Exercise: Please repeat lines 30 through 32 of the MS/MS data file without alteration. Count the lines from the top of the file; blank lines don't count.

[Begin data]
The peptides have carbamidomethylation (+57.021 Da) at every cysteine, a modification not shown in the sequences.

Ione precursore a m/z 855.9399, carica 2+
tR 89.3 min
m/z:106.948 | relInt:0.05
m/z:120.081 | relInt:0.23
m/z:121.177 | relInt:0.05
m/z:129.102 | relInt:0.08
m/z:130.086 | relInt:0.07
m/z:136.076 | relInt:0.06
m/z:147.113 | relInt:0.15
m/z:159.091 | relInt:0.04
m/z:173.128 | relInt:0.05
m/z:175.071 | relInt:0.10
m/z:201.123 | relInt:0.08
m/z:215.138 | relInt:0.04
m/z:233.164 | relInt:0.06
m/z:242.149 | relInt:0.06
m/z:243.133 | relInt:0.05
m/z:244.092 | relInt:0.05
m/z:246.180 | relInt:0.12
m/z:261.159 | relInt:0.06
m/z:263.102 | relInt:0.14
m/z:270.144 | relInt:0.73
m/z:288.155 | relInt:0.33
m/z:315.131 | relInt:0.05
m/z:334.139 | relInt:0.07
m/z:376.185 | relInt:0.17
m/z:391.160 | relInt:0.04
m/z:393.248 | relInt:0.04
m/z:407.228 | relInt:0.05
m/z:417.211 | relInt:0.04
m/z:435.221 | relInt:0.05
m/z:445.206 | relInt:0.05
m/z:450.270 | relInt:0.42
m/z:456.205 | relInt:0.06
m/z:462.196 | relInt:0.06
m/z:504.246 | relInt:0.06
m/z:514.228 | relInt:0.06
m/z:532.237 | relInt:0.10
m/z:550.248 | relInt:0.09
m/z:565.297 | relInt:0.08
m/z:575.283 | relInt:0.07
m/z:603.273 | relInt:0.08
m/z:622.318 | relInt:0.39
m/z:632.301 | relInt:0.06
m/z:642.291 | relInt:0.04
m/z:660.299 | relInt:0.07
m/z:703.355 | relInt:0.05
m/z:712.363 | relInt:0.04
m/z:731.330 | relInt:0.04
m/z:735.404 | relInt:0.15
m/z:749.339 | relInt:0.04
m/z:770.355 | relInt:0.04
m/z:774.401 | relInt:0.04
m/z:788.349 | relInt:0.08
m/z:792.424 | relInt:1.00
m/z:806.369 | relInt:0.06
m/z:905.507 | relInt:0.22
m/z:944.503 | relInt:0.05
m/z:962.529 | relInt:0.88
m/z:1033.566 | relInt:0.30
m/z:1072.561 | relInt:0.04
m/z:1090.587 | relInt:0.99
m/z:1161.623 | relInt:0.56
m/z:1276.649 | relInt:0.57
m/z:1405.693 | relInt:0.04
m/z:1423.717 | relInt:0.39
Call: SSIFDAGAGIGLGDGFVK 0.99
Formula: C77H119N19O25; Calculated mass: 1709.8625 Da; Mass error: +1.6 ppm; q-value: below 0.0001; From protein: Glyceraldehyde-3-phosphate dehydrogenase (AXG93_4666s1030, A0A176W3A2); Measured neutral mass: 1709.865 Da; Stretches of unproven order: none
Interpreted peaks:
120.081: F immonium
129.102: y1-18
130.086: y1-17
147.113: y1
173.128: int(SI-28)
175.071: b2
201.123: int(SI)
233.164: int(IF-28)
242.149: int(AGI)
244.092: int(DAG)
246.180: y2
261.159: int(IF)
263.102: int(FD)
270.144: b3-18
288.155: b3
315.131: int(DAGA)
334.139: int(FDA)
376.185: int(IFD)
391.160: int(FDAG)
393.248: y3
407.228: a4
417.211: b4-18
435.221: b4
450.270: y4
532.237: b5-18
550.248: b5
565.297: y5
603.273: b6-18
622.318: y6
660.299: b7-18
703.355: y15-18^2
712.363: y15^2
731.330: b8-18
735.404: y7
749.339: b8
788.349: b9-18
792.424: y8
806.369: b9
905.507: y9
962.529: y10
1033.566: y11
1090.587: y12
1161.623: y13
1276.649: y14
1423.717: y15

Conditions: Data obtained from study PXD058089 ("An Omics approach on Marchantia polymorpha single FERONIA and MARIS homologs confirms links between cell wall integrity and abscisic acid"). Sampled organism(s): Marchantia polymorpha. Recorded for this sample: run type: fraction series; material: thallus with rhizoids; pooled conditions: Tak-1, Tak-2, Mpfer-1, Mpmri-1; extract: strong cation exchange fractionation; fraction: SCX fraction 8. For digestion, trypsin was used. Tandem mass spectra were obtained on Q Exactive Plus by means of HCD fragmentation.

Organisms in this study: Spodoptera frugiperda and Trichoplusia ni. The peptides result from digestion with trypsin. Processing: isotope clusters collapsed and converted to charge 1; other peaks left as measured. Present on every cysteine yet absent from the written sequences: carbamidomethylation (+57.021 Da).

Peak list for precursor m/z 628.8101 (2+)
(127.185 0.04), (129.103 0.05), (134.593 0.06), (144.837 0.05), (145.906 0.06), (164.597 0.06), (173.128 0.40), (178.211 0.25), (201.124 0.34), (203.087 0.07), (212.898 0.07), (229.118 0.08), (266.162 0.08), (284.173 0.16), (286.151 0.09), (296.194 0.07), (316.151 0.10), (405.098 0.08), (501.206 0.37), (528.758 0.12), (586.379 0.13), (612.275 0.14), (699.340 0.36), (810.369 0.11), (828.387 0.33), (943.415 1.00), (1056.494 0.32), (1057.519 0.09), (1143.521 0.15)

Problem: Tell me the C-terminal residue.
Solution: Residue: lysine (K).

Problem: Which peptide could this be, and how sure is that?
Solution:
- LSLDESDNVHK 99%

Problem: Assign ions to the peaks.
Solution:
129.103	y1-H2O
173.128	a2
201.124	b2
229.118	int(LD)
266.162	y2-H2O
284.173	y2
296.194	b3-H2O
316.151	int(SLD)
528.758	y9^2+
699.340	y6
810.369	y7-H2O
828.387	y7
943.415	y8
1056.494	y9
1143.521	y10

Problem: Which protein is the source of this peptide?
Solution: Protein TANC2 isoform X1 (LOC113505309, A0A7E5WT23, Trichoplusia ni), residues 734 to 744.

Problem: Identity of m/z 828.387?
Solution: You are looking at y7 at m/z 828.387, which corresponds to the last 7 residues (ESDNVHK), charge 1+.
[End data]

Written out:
m/z:407.228 | relInt:0.05
m/z:417.211 | relInt:0.04
m/z:435.221 | relInt:0.05